Do you also prefer shopping on the internet in the evening or at weekends rather than dragging yourself into town by car, bus or train? If so, you need to be careful: even though many products are cheaper online and quicker to get, the convenience of online shopping can cost you dearly. Cybercriminals are targeting your credit card and bank details! You’re especially at risk if you use the Chrome browser on a Windows system for your online shopping. We’ll show you here how fraudsters operate and how to protect yourself against unpleasant surprises.
Emotet is not the brother of Nefertiti...
...but it’s also entering into the annals of history. It was in 2014 that the malware Emotet first wrought havoc around the world as a banking Trojan by spying on users' online banking data on infected computers. In later versions, additional malware functions were added including the ability to misuse infected computers to send spam emails. Many security specialists now rank Emotet as one of the most dangerous forms of malware.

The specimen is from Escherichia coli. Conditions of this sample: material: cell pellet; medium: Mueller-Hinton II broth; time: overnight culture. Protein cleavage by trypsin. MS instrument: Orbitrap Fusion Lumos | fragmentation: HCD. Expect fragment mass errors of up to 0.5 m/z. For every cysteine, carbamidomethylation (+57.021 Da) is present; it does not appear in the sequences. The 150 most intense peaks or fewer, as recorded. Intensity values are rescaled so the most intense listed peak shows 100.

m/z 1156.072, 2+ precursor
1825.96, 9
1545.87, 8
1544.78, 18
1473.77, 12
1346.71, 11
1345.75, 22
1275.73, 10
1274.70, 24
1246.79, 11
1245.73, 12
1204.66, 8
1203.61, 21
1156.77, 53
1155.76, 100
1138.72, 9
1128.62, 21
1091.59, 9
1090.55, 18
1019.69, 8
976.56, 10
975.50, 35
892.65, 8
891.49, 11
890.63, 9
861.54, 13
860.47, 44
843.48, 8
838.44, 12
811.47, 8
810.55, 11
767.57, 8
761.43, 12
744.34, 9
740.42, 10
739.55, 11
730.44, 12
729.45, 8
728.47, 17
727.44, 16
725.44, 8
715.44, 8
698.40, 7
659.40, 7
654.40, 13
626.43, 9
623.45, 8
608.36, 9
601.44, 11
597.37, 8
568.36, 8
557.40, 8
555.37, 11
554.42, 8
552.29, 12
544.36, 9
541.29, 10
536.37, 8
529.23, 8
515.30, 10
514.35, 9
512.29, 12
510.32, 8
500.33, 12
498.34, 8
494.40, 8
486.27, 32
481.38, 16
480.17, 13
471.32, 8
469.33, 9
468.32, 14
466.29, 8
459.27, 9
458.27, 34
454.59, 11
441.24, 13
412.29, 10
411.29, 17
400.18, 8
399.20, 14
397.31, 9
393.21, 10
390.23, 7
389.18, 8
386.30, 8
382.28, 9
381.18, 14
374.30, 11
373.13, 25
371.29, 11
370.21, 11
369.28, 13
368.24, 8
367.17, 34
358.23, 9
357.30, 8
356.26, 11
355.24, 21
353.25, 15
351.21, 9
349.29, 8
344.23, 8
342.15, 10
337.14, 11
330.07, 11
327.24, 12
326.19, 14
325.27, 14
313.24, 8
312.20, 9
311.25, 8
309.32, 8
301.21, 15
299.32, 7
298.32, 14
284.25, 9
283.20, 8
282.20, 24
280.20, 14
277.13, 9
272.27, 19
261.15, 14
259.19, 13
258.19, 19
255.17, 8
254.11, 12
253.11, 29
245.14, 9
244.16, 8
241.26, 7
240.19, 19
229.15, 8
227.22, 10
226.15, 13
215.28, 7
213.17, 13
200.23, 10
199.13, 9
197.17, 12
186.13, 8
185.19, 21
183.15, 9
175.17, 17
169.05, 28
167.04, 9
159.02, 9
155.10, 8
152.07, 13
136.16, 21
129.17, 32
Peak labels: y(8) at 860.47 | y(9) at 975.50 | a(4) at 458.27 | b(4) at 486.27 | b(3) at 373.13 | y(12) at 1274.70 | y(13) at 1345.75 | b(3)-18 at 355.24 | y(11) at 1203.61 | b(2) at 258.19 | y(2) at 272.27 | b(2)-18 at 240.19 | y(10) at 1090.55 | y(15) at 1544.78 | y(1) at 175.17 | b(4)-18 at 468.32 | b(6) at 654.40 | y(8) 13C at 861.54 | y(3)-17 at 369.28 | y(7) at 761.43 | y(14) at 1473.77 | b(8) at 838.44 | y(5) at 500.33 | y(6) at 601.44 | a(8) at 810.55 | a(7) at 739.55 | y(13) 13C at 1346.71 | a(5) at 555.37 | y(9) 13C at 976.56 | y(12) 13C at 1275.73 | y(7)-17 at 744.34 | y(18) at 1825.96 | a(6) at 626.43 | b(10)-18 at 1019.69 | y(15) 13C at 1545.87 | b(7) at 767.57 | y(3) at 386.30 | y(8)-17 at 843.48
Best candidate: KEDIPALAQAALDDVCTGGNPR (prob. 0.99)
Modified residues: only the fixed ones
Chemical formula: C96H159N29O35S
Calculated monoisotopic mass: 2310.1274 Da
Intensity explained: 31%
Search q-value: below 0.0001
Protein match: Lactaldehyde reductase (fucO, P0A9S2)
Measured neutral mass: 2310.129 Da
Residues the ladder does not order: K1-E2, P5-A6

A special type of ‘chain letter’
One careless click on a link or dubious email attachment can be enough to infect your computer with Emotet – as the trojan uses particularly insidious methods to spread automatically. Emotet uses ‘Outlook harvesting’ to gather email contacts and content on infected computers and uses it to spread to more computers. To do this, it sends malicious phishing emails to the email addresses of friends or relatives you were recently in contact with. And it includes a seemingly harmless Word document or URL. If a user clicks on it, Emotet then takes root on their computer – and continues to spread more and more via email clients such as MS Outlook and other methods.